Should I Offer My Tenant a Longer-Term Lease?

Should I Offer My Tenant a Longer-Term Lease?

As a building owner or manager, you have a lot of decisions on your plate. From capital investments to tenant selection, there is never an end to the choices that you make on a daily basis - and for the long-term success of the property. One of the most critical in terms of tenant retention and satisfaction (as well as risk mitigation) is whether or not you should offer a longer-term lease to a tenant. What are the pros and cons?

 

The Pros of a Longer-Term Lease

As you know, keeping a stable tenant in place is incredibly advantageous. You can lower your risk of dealing with vacancies, which can be tremendously costly. You essentially "lock in" a tenant and create stability for yourself (and for them) over the term of the lease.

There are other benefits involved in a longer-term lease as well. If a tenant commits to a 24-month lease (or longer), it is likely they will stay in place and that they will treat the property like it is their own. You're typically less likely to deal with every owner/manager's nightmare: extreme destruction and middle-of-the-night moves. They view the apartment or unit as theirs and care for it accordingly.

Further, it can be less costly to retain a current tenant than it is to attract and screen a new one. Other potential benefits of longer-term leases include:

  • Consistent cash flow.
  • Ability to leverage long-term tenants for better lending terms.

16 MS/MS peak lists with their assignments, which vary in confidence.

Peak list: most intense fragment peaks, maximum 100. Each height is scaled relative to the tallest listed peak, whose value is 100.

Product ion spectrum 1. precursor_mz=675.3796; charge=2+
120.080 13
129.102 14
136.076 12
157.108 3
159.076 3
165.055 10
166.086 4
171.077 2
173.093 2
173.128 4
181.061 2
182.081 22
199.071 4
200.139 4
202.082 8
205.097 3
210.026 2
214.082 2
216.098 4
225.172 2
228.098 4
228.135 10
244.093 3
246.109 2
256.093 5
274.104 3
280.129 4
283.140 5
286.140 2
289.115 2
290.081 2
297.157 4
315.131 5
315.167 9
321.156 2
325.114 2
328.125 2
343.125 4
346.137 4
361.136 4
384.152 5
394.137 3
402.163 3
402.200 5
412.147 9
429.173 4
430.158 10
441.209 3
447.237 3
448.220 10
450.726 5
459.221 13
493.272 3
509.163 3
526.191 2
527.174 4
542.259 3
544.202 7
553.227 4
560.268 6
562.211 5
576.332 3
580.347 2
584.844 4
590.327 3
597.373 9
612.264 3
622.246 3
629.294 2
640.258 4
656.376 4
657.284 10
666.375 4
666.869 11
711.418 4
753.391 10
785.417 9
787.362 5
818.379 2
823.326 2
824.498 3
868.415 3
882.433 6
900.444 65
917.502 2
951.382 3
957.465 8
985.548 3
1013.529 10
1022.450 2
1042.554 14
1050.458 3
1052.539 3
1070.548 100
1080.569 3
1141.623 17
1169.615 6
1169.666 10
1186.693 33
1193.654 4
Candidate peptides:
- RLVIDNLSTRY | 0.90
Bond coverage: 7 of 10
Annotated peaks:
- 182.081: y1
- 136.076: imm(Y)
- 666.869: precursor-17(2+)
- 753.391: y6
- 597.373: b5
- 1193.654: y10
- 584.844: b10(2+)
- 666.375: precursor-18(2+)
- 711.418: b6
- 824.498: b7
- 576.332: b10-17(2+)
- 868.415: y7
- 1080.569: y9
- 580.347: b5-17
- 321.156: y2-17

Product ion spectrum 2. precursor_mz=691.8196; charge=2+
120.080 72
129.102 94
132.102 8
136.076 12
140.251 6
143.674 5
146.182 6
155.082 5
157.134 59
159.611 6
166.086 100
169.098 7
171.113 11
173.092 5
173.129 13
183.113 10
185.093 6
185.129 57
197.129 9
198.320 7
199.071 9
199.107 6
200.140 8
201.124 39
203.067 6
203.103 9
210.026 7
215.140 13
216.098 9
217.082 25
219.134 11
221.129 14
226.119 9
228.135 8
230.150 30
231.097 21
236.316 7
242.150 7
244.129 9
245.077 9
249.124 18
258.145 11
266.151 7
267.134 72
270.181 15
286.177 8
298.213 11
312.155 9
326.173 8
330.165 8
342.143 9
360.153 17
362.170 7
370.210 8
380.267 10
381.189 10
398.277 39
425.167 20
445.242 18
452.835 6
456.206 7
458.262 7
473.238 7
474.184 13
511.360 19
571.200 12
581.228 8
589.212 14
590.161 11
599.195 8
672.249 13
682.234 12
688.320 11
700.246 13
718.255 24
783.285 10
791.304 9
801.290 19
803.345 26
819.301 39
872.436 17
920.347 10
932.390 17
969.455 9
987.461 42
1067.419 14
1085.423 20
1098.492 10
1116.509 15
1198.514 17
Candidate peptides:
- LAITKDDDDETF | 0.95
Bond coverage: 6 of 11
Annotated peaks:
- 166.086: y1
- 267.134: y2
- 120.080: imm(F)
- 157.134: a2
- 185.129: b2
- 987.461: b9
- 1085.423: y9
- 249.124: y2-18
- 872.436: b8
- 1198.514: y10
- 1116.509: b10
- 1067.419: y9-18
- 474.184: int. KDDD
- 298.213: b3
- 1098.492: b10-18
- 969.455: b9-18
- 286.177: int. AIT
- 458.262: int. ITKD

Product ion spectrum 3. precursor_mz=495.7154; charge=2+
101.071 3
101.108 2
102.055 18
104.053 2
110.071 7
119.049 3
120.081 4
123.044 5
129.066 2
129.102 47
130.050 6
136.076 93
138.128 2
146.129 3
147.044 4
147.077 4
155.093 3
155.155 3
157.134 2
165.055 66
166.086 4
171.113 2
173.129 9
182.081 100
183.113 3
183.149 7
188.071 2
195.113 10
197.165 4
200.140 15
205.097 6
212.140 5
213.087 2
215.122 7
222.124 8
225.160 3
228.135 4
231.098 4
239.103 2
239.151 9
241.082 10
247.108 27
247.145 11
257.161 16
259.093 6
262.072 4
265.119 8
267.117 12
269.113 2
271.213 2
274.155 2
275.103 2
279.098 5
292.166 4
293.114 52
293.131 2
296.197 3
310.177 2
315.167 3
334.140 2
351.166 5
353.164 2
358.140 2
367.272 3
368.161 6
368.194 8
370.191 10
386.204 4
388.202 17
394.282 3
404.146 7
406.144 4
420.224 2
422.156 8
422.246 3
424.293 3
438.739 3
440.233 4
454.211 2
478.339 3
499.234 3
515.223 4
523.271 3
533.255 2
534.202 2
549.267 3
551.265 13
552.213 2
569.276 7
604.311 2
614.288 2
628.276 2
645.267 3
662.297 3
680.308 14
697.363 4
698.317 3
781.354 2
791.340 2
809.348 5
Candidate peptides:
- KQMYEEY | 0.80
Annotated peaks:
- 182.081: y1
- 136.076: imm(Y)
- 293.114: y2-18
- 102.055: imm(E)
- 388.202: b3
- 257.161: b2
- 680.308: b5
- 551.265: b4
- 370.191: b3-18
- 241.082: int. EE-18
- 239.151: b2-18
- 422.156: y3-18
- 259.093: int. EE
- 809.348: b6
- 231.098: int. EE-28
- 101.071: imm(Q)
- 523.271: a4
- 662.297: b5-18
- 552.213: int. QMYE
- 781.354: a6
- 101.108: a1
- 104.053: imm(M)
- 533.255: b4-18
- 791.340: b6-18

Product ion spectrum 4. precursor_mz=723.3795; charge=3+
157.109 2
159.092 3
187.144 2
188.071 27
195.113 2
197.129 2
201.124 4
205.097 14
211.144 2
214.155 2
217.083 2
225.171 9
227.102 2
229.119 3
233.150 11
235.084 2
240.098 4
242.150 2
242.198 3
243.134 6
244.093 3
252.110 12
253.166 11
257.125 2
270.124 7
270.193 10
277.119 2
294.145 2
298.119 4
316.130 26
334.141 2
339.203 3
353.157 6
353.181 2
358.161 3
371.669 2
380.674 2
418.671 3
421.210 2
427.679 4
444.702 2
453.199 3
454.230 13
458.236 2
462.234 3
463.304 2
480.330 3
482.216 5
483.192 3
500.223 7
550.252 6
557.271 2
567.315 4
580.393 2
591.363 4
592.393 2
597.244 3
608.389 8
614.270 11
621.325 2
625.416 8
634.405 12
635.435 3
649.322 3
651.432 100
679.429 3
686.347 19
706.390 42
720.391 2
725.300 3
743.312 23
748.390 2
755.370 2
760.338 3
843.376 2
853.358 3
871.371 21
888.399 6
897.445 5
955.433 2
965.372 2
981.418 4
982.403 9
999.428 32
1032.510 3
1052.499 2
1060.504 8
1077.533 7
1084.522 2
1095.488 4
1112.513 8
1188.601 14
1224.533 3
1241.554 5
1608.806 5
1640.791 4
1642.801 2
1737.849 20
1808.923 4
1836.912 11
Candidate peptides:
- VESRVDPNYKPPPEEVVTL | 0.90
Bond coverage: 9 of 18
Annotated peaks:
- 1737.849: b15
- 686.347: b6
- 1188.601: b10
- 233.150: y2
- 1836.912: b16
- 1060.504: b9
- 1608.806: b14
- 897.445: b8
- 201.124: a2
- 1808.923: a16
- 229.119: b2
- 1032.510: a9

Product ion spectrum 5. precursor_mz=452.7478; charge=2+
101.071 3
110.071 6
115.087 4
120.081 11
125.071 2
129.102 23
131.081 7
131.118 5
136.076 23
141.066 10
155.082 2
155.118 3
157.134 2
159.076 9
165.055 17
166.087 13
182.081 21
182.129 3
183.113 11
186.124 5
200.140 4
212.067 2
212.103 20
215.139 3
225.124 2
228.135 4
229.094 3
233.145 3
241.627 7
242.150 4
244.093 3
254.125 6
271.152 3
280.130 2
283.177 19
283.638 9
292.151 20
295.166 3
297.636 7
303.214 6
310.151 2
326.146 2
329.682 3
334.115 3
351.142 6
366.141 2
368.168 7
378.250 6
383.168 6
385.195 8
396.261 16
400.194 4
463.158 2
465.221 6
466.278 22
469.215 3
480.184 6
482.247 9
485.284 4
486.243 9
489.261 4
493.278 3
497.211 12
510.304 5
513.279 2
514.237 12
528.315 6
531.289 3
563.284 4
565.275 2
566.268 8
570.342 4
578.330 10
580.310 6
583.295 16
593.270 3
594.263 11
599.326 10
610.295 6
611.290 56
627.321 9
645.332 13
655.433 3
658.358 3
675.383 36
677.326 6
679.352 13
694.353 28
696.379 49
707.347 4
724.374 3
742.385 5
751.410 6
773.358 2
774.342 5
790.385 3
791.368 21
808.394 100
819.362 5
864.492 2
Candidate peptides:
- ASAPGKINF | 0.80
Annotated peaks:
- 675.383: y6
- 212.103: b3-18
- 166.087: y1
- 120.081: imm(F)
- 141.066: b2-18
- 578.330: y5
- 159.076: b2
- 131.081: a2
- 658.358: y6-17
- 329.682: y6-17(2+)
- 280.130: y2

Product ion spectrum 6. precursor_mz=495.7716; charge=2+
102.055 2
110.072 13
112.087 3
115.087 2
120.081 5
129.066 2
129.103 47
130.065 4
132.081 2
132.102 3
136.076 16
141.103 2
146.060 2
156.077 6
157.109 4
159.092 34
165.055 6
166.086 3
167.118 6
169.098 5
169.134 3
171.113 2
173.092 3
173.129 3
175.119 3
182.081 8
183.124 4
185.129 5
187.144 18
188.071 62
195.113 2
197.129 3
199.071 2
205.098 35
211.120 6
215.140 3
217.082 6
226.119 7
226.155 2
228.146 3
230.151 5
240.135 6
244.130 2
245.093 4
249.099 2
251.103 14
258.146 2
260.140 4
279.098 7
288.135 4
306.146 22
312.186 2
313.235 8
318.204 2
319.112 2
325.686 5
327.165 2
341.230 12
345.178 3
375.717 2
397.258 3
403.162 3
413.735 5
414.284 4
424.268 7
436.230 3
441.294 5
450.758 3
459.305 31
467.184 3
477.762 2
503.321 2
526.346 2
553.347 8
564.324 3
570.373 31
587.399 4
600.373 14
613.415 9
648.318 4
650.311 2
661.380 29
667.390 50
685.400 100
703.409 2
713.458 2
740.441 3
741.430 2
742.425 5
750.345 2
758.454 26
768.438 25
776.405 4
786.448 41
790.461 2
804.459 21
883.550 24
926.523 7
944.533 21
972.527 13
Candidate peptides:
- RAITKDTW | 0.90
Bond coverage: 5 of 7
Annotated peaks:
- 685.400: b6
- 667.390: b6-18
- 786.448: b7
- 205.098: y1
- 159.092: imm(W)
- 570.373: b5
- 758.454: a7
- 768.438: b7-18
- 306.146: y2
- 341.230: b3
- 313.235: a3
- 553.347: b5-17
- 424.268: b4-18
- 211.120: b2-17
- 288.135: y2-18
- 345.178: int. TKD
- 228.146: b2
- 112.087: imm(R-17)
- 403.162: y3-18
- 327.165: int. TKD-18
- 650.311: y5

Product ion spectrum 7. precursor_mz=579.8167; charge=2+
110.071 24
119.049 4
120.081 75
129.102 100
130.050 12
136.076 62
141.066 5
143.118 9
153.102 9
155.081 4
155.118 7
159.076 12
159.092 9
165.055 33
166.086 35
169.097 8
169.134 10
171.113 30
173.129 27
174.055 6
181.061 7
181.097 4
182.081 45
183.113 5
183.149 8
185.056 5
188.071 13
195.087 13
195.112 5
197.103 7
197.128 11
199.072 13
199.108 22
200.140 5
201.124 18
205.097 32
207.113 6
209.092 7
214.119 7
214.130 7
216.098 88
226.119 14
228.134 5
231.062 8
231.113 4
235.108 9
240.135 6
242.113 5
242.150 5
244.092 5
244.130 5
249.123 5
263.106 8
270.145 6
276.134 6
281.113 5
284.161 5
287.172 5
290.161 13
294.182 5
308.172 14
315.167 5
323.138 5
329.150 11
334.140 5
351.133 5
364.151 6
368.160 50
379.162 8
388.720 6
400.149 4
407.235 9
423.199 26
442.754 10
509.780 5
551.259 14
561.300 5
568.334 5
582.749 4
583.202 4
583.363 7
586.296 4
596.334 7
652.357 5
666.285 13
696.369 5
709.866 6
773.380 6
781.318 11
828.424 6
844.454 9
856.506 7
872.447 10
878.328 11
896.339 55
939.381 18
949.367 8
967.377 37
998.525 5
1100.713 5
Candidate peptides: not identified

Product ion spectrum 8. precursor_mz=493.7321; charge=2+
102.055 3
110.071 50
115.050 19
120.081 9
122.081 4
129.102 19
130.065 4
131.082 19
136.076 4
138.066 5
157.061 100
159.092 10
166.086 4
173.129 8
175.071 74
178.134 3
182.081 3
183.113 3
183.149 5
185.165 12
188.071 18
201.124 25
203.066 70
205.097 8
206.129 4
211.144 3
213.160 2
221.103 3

• Stability in the face of market changes.
  • Ability to plan more strategically in terms of paying off debt and investing in your property and/or other projects.
  • Possibly increasing value (potential buyers like the idea of stable, long-term tenants so they can "hit the ground running").

Regular income is a huge boon for building owners/ managers. But there are some risks to consider when extending longer-term leases.

The Cons of a Longer-Term Lease

An "ideal" situation can head south in a hurry. Possible dangers of a long-term lease include:

Being stuck with the "tenant from hell." A reliable tenant can turn into a nightmare. Whether they've lost their job, or they simply don't care about respecting your property, you can be locked into a situation where you have to deal with a troublesome tenant longer than you'd like.

Maybe they started hoarding or collecting pets. Maybe they sublet their space in defiance of the lease. Maybe they disturb other tenants with loud music or late-night antics. Maybe they're few days late on the rent this month, and a few days later next month.

Any way you slice it, they can erode your profitability and make your property less attractive to other current and prospective tenants.

You may miss out on advantageous market changes. Say that property values and rental rates increase in your area. While stable income is an incredible benefit, you'll miss out on the opportunity to increase your operating income and/or profit margin with long-term tenants. Their rents will remain stable in accordance with their lease. While this is advantageous during stable or down markets, it is a missed chance during boom times and/or in emerging neighborhoods.

To hedge your bets, so to speak, you can add a mid-term rent increase clause to the lease. If you have a great tenant, adding this clause allows you the right to raise the rent (in a fair and reasonable manner, and in accordance to the lease), if the market warrants it.

The question of whether or not you should offer tenants a long-term lease is complex. In many cases, it boils down to the reliability of that particular tenant, weighed against the conditions of the rental market. If you need help making the right decision for your investment/ownership goals, contact the team at Asheville Phoenix Properties. We are happy to assist.

More in this category: « Top 5 Lease Agreement Clauses